Wednesday, June 30, 2010

Good motives and unintended consequences

Facts matter. Here is an example.

Based on comments by some, you would have thought that individual and small business insurance rates have gone up because of payments to hospitals and doctors or because insurers were somehow trying to take advantage of this group. It turns out that a well-intended provision in the Massachusetts universal access law created a moral hazard, a "situation in which one person makes the decision about how much risk to take, while someone else bears the cost if things go badly."

Kay Lazar reports in today's Boston Globe:

The number of people who appear to be gaming the state’s health insurance system by purchasing coverage only when they are sick quadrupled from 2006 to 2008, according to a long-awaited report released yesterday from the Massachusetts Division of Insurance.

The result is that insured residents of Massachusetts wind up paying more for health care, according to the report.

... [T]he gaming in the system . . . is adding as much as $300 million dollars to the health care system in Massachusetts’’ each year, said Tara Murray, spokeswoman for Blue Cross Blue Shield of Massachusetts, the state’s largest insurer.

...When state lawmakers overhauled the health care system in 2006, they combined into a single insurance pool consumers who buy coverage on their own with those who get insurance through their jobs at small businesses that employ 50 or fewer people. The aim was to make insurance more affordable for the individuals buying coverage on their own, who tended to be sicker and therefore had been paying very high premiums. And the hope was that having small businesses and their workers absorb some of the cost of covering this group would raise their premiums only modestly.


Anonymous said...

Inasmuch as Massachusetts is foreshadowing the national situation to come, these rumblings are worrisome. One commenter on the Globe editorial had some insight:

"Its (sic) sort of half-baked socialized, and no one knows what to do. We mandate coverage, set rates, and policy forms, and conscript the insureds, but we don't have the government power to tell a hospital or a pharmaceutical company what they need to spend to staff itself or invent a miracle drug."

I am coming to agree that we have combined the worst of both worlds - it's not really free market, but it's not really a regulated market, either. Perhaps the result is predictable.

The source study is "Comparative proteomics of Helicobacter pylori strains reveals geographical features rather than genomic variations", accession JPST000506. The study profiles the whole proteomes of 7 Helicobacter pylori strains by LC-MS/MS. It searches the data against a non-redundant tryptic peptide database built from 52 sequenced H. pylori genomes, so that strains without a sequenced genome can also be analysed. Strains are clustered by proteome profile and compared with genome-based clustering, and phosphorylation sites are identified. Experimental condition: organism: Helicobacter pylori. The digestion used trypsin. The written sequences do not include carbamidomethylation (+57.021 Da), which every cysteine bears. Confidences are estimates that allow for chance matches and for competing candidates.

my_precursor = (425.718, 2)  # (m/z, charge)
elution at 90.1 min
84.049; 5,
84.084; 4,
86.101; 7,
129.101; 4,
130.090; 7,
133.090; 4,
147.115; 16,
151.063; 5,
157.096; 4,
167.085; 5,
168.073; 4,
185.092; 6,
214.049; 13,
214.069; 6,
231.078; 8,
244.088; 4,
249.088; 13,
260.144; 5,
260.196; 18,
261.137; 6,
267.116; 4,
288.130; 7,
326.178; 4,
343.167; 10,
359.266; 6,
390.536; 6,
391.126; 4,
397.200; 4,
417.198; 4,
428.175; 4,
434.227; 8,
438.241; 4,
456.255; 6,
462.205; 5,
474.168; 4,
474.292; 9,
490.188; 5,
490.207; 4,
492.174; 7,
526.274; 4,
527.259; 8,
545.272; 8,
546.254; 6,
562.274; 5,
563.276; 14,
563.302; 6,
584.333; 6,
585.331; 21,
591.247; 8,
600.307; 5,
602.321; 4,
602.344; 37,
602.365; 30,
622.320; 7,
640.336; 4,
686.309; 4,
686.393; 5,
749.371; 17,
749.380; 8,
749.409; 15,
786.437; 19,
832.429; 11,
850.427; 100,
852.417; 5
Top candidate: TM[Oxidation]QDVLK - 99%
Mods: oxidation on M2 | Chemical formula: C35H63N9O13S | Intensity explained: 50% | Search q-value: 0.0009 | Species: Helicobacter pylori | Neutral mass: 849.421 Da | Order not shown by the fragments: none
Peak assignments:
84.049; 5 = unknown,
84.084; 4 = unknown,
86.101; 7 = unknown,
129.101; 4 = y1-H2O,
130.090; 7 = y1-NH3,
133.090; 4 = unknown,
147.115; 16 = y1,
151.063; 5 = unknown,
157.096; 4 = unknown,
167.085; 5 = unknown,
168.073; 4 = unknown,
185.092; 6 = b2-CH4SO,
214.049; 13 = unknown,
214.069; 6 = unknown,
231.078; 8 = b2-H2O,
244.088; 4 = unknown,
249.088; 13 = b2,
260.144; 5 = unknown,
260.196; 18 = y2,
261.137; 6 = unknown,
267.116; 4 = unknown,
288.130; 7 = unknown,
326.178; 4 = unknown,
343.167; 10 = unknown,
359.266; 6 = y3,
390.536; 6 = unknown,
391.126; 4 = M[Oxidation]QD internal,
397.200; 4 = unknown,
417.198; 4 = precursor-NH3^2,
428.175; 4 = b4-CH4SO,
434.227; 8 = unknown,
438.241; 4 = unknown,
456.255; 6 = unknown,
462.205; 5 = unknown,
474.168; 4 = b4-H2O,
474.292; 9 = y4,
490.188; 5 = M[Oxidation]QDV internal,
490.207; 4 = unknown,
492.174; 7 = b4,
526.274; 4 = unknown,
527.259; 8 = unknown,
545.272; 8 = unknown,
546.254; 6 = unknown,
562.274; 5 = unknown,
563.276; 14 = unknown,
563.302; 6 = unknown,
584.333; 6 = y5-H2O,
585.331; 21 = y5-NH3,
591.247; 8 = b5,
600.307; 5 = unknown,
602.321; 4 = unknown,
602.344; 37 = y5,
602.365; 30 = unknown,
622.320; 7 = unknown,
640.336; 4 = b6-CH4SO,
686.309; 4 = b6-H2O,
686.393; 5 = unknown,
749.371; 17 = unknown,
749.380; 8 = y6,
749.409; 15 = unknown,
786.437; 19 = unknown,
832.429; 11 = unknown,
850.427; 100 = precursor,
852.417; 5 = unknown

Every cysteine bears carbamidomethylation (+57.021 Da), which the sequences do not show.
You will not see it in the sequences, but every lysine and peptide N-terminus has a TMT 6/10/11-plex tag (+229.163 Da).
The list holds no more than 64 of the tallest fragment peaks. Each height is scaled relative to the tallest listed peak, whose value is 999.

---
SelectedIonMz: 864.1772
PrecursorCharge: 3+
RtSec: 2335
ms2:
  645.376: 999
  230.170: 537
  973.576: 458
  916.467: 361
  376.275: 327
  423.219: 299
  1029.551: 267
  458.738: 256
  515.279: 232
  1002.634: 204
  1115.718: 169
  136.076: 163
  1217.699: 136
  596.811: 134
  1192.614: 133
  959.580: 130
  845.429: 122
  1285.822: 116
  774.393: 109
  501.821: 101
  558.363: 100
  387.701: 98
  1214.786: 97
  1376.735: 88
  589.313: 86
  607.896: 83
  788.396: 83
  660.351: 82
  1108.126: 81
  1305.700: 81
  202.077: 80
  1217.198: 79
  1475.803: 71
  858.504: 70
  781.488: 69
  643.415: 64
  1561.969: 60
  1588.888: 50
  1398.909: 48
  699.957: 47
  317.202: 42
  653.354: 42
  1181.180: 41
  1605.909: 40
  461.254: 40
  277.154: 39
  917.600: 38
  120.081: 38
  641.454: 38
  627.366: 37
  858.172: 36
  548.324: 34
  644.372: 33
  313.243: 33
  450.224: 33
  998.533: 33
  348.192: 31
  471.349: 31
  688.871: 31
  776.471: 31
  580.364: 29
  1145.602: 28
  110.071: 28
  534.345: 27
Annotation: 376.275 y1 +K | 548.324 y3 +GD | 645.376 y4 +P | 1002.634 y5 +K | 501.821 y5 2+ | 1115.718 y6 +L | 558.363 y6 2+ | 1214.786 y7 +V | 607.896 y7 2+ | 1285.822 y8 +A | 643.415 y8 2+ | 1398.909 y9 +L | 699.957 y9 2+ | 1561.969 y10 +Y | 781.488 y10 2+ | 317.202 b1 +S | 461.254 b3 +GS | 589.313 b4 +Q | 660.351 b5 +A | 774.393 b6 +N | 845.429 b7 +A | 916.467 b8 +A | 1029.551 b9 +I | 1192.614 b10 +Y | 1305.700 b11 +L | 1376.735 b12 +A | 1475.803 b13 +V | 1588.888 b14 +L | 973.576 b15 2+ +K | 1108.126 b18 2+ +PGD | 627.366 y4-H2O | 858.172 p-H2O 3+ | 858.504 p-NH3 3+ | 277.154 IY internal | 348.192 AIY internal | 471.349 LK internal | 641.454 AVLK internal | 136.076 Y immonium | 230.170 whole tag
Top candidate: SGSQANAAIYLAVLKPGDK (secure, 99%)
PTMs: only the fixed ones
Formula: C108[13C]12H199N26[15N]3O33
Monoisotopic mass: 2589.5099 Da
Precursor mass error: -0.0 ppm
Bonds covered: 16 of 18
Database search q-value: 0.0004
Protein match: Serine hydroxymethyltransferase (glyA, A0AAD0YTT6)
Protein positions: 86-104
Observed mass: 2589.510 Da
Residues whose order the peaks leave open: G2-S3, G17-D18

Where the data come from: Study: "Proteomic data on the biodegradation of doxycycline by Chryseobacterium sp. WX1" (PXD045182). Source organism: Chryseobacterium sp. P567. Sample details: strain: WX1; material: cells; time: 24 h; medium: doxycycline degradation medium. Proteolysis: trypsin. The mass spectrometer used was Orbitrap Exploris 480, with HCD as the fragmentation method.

(gladly) nonlocal

Barry Carol said...

It seems that the gaming problem can probably be fixed by moving to one open enrollment period per year, with appropriate exceptions for life changing events, newly arrived residents, etc., as the MA Senate President proposed. Two open enrollment periods per year is unlikely to resolve the problem, in my opinion.

Anonymous said...

Paul The Globe story was incomplete and didn't mention the major findings of the report. The report found that the short-term users accounted for 0.5% and 1.5% of premium increases. No debate from me that we need to fix this, and the legislature seems ready to do so. But let's not be under any illusions that this problem is a significant reason for premium trends. Provider price increases still account for most of the increase in premiums and we'll need to do something about them if we want to moderate premium increases. Nancy T.

Anonymous said...

That's not the whole story, either, Nancy. Some providers have been granted increases well above others in recent years, and that was on a base of rates that were already substantially higher. Why is it that policy-makers are unwilling to address that problem?

Anonymous said...

Oh, Paul, I know that. That wasn't germane to the point I was making, which is that the lack of an annual open enrollment, while a problem that needs addressing, isn't a major reason for rising health insurance premiums, a finding of the report that the Globe completely left out of its story. I was referring to rising prices overall, which I know, because I haven't been in a cave, have been much higher for some hospitals and their doctors than others and produced huge and unjustifiable disparities among hospitals and physicians.

And why are policymakers unwilling to deal with the problem? Hmm I wonder....Could it be that they have been persuaded by the folks with the high prices that doing anything to address the disparities will be a "job killer" for the state, even if it's not true? Could they be given distorted reports like the Partner's attack on the AG report, which gets wide press coverage despite being a hack job, while the AG's very thoughtful and cogent response gets much less coverage? Do they get lots of campaign financing from the entities that have the high rates? Has most of the business community has been coopted by the well paid hospitals, who sit on hospital boards and the boards of the business organizations? Could it be that income redistribution is very hard and no one has the leadership or resolve to take it on? May it's because there is a cultural and political opposition to a strong role for government in overseeing provider prices, despite the abject failure of the market to produce a rational and efficient system for the past 20 years of our romance with deregulation? Or it could be that when the less well paid providers look at the disparities they just want more without being willing to help make the case--and then support it--that there needs to be redistribution? Whatever the reason, those of us who think that the disparity issue is important to address are losing the battle right now, so I think the issue is, what are we doing wrong and what do we need to do differently to make change? Nancy

Anonymous said...

More along these lines, Nancy, for our out of town readers: